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Legal protection has not prevented women and girls from being discriminated against

Legal protection has not prevented women and girls from being discriminated against

 

 

Introduction

 Equal treatment between women and men is a fundamental necessity under the law.  Equal treatment ensures that women and girls enjoy equal opportunities and rights compared to their male counterparts.  However, different societies in the developed and developing economies are characterised by prevalence of different forms of discrimination against women and girls, which constitutes violation of human rights. For example, the United Nations cites violence against women and girls as one of the most prevalent forms of discrimination against women in the Asian countries (Great Britain 2008). Therefore, implementing a well-functioning legal system comprised of laws that restrict discrimination is critical in promoting equality between the male and female genders.  According to Chatterjee (2013), laws and legal systems should provide a mechanism for preventing, punishing and remedying instances of discrimination against women and girls.  

Lack of an effective legal system increases the vulnerability of women and girls to discrimination. According to Equality Now (2016), ‘amending or repealing discriminatory laws may not eliminate discrimination entirely and enacting laws that promote gender equality may not automatically create equality’ (p.1).  This aspect underlines the fact that the effectiveness of laws and the legal systems in preventing discrimination against women and girls depends on states appreciation on the importance of equality and commitment in ensuring that the stipulated laws and policies on discrimination are upheld. Considering these aspects, this paper evaluates the view that legal protection has not prevented women and girls from being discriminated against.  The evaluation presents arguments that illustrate the extent to which this assertion is true.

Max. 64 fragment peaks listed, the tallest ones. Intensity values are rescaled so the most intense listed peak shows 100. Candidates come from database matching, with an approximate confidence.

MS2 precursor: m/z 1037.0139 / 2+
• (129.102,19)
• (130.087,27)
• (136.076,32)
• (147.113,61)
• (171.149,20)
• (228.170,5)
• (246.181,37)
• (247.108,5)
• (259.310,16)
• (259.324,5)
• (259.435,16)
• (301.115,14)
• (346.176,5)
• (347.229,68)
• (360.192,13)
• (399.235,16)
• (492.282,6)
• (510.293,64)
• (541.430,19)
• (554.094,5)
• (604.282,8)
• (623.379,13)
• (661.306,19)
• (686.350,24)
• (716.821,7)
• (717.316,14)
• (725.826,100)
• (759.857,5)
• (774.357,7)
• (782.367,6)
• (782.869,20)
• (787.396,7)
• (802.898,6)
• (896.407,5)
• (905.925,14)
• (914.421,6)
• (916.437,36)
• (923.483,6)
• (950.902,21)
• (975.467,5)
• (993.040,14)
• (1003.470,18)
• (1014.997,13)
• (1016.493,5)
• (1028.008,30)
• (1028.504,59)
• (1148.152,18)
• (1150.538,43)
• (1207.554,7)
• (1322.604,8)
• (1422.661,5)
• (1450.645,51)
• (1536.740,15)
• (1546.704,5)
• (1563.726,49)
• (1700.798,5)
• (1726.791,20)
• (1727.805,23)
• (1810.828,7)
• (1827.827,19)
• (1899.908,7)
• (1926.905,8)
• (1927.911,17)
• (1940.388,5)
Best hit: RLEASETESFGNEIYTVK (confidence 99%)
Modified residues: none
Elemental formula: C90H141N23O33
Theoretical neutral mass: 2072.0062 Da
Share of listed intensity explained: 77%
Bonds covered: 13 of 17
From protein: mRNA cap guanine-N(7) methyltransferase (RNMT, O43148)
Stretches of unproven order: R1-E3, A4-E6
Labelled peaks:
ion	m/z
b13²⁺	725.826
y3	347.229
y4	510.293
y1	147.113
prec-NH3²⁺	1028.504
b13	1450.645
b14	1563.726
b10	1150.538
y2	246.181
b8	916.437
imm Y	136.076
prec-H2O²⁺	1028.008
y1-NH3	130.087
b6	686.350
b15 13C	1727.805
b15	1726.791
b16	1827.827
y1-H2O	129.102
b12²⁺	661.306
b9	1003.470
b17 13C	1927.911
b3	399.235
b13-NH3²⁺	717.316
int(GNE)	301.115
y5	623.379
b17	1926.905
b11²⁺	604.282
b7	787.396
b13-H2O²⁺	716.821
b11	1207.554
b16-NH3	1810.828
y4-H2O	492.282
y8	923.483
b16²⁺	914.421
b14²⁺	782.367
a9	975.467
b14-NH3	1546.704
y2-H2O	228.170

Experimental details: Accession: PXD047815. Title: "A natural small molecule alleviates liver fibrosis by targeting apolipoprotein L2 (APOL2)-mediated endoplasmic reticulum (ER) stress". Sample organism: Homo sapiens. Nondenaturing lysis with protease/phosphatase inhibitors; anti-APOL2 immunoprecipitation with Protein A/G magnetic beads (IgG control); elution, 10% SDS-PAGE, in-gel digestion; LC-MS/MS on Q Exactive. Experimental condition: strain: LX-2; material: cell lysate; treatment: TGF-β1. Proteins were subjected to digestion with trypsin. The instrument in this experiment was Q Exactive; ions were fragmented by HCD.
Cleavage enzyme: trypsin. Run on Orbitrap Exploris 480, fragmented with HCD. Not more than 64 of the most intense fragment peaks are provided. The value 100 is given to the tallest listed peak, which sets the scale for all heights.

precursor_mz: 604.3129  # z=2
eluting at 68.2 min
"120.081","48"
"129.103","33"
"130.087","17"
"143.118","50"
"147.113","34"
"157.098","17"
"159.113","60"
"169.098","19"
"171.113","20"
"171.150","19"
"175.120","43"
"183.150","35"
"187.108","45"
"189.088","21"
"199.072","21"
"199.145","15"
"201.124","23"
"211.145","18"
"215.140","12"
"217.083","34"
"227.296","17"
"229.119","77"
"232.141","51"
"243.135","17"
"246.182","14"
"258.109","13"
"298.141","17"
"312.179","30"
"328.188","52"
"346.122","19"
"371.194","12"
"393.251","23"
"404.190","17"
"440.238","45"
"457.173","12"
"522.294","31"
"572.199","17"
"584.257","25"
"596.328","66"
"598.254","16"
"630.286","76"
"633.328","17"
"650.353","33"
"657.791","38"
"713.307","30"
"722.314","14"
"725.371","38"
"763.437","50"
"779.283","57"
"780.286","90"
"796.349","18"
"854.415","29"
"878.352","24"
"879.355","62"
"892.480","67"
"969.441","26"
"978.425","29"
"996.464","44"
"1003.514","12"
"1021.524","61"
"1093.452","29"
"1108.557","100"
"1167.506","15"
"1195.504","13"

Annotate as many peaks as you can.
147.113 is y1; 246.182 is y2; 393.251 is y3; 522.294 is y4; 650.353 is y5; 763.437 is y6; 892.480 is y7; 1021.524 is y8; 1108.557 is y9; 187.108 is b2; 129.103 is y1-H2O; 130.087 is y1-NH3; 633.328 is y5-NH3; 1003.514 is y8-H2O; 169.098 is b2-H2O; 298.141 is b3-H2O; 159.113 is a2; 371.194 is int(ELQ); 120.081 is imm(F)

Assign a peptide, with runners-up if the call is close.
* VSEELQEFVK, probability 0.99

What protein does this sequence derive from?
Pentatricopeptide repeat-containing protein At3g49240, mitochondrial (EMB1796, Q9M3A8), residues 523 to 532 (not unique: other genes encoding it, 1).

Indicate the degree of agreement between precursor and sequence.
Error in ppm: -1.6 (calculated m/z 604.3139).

Analysis

Lack of laws that prevent discrimination against women

One of the major factors that have increased discrimination against women and girls relate to absence of laws that govern discriminative practices. Despite the fact that some societies have formulated laws aimed at promoting human rights, some states do not have laws that restrict discriminative practices against women. This gap has greatly increased perpetration of unethical and illegal practices against women and children. For example, under the international human rights law, Female Genital Mutilation is categorised as form of discrimination against women and women because it deprives them the right of equal enjoyment (Toubia & Rahman 2000). FGM signifies that women and girls have a subordinate role in the society, viz. the roles of being a mother and wife (Kramarae & Spender 2004). According to Toubia and Rahman (2000), the purpose of FGM is to reinforce the inferior role of women in the social, political and cultural realms. Similarly, child marriage is another prevalent practice that increases discrimination against girls and women. For example, girls in Saudi Arabia are not legally protected against early marriage (Vlieger 2012). Thus, men can marry-off their girl children at will. According to the United Nations (2007), child marriage hinders girls’ right to education.